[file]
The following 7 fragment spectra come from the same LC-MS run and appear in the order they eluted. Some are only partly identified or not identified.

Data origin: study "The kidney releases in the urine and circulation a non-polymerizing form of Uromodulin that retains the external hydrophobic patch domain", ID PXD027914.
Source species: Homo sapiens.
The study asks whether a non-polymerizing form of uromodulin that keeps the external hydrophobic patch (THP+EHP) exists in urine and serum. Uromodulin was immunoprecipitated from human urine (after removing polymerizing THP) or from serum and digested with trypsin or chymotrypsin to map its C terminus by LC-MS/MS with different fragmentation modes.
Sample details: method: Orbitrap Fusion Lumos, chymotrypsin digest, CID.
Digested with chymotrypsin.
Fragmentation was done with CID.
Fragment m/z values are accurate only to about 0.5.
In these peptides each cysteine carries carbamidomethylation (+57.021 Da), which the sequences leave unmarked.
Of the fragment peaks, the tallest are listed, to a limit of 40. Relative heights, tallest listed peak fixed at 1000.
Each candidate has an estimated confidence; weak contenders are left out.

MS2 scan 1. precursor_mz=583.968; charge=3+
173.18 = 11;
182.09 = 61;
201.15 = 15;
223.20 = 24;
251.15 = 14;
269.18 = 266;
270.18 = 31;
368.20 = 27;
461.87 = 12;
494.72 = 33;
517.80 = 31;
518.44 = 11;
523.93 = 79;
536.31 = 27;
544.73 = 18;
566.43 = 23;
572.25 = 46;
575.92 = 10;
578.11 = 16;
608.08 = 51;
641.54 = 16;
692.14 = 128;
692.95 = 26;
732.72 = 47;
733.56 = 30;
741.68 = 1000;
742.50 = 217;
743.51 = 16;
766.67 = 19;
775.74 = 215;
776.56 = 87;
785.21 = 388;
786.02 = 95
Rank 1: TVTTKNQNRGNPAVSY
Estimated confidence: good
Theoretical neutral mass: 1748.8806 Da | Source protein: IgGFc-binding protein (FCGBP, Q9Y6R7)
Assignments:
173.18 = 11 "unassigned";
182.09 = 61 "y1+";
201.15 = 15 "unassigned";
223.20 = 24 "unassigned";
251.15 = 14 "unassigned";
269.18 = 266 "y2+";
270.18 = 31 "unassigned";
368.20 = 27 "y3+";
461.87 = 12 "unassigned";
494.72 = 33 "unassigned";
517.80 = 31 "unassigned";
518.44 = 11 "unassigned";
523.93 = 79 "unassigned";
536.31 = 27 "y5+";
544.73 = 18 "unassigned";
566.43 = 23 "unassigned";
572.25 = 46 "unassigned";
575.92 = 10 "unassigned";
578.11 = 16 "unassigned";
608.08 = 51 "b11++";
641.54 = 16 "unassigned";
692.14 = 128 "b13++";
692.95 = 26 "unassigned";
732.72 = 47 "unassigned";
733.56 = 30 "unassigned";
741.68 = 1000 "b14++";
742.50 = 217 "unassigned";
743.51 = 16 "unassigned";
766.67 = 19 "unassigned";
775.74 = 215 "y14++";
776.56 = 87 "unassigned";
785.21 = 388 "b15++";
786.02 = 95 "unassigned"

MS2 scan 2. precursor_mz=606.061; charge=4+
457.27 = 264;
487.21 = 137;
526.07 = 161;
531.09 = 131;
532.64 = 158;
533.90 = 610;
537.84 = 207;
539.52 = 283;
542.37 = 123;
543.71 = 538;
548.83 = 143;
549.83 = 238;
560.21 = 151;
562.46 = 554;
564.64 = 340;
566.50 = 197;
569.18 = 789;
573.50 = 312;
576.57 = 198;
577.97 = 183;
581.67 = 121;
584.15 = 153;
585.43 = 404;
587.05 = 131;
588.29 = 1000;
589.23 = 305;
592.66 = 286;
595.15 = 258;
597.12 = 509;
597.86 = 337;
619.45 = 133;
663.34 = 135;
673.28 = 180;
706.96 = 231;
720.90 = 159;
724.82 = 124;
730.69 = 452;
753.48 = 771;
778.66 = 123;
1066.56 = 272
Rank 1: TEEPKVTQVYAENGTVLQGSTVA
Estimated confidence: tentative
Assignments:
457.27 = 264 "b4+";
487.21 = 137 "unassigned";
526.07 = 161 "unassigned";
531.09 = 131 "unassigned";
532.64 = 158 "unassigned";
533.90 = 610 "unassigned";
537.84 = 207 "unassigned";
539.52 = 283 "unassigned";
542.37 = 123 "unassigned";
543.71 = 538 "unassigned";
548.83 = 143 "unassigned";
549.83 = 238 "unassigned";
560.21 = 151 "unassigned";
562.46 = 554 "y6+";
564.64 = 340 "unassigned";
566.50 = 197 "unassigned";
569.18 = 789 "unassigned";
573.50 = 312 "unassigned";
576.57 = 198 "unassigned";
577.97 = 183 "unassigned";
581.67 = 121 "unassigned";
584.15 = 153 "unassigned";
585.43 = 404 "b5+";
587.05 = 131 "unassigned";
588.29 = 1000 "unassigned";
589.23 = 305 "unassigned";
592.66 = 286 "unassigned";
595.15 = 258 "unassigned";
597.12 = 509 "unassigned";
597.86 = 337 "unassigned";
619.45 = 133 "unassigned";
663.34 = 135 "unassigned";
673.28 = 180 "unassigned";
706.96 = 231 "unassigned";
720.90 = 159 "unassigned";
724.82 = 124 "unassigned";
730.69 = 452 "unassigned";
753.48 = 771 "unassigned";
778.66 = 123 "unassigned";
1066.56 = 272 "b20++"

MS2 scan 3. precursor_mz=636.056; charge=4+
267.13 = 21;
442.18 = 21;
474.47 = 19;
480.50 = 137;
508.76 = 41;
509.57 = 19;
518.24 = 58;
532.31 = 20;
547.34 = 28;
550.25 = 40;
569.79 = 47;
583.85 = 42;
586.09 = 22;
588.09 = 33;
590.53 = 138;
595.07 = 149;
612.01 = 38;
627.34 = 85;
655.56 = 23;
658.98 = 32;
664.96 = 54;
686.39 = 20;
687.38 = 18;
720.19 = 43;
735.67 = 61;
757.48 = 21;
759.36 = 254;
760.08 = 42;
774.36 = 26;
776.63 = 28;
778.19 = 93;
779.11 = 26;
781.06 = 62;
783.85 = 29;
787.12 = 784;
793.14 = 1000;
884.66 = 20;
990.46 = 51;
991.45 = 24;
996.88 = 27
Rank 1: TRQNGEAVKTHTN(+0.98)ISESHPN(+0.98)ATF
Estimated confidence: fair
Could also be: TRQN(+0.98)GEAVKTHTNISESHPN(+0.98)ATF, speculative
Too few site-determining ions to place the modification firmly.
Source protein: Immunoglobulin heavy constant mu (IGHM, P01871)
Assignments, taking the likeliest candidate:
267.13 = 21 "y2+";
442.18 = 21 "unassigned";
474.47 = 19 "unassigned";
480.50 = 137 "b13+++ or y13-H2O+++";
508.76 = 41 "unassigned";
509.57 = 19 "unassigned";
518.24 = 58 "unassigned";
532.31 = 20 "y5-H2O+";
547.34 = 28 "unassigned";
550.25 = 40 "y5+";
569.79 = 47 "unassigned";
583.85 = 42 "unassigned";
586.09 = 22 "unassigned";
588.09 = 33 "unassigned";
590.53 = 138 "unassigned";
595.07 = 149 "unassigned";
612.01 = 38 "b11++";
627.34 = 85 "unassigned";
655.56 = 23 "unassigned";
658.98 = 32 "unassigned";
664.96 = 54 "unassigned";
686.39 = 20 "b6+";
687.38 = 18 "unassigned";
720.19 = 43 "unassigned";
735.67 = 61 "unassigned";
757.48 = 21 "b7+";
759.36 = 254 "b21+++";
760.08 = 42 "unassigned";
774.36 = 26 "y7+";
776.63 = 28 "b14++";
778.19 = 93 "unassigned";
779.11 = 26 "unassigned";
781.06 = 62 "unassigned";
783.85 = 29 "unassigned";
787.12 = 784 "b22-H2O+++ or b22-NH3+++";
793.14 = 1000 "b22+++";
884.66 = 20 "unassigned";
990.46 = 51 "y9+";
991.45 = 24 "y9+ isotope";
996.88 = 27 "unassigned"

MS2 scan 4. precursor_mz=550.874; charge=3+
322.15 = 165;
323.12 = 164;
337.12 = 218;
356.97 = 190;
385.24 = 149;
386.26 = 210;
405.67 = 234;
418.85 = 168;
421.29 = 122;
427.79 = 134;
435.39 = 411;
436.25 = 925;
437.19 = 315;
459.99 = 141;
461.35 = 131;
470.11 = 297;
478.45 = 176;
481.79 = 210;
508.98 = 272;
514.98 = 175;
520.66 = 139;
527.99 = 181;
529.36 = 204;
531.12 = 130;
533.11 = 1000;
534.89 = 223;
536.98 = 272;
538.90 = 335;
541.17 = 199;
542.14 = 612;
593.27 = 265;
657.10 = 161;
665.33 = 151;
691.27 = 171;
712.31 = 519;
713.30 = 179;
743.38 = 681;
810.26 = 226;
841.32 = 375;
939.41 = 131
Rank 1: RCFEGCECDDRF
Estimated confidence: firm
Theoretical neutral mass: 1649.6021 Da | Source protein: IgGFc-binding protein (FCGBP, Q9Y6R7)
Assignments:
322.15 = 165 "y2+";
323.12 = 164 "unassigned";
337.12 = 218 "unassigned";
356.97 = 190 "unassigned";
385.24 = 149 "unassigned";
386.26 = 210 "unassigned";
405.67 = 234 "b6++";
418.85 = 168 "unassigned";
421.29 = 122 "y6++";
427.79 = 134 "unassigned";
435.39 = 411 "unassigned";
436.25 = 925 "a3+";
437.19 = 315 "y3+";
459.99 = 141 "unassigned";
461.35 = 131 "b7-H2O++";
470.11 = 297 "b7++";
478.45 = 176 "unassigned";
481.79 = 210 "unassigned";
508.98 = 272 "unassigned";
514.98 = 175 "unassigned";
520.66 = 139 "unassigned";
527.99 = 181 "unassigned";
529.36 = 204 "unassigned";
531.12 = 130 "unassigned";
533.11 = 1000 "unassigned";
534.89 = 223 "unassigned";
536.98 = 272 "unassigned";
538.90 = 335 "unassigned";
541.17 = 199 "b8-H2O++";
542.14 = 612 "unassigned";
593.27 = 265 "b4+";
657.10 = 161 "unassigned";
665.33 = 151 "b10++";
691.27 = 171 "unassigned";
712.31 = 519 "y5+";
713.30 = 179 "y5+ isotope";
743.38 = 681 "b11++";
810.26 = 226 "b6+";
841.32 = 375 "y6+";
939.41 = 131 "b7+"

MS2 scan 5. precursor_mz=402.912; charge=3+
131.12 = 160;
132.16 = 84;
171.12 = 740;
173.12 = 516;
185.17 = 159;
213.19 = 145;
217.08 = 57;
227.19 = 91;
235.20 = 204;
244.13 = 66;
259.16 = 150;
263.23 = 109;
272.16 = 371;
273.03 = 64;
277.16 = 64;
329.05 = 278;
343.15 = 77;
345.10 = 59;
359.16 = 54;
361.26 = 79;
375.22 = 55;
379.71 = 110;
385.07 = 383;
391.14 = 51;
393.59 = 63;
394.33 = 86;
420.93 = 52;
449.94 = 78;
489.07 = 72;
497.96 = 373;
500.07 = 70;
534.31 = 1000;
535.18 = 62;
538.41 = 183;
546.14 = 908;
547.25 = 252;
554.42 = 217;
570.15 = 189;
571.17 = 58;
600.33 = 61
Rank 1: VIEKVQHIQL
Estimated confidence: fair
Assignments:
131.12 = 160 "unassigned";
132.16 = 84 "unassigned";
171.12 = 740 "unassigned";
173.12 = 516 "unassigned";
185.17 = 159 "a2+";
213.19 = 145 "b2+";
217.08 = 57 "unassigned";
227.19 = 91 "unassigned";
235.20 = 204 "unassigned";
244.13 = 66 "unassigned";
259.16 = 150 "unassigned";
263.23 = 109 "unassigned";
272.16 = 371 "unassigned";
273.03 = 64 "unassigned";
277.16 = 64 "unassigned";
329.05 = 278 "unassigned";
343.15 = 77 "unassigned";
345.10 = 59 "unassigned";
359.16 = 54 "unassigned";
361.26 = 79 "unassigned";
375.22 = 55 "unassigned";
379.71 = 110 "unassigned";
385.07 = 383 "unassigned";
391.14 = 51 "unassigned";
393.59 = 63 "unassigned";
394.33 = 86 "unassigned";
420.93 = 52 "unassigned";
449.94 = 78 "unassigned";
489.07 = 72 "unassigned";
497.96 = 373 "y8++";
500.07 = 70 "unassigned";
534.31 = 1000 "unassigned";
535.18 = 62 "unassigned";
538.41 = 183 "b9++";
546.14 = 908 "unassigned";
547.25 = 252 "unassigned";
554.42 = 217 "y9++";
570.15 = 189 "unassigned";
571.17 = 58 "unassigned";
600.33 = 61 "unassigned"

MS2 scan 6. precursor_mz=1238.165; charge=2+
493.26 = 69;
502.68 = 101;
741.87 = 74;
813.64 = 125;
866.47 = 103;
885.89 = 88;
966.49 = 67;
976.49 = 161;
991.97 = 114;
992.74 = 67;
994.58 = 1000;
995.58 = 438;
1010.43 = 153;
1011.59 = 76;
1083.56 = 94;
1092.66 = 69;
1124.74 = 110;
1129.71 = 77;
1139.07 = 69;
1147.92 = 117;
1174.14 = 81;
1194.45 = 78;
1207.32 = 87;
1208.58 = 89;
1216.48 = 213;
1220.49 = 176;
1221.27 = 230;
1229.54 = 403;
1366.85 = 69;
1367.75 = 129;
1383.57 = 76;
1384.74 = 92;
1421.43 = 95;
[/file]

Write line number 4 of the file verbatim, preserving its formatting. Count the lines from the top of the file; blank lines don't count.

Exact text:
The study asks whether a non-polymerizing form of uromodulin that keeps the external hydrophobic patch (THP+EHP) exists in urine and serum. Uromodulin was immunoprecipitated from human urine (after removing polymerizing THP) or from serum and digested with trypsin or chymotrypsin to map its C terminus by LC-MS/MS with different fragmentation modes.